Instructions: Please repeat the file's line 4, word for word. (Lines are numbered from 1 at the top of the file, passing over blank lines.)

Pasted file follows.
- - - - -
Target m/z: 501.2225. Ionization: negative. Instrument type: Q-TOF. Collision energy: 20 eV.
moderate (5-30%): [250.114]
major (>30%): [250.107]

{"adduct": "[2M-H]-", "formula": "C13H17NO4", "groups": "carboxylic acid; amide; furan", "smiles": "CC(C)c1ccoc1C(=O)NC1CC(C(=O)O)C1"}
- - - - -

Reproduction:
{"adduct": "[2M-H]-", "formula": "C13H17NO4", "groups": "carboxylic acid; amide; furan", "smiles": "CC(C)c1ccoc1C(=O)NC1CC(C(=O)O)C1"}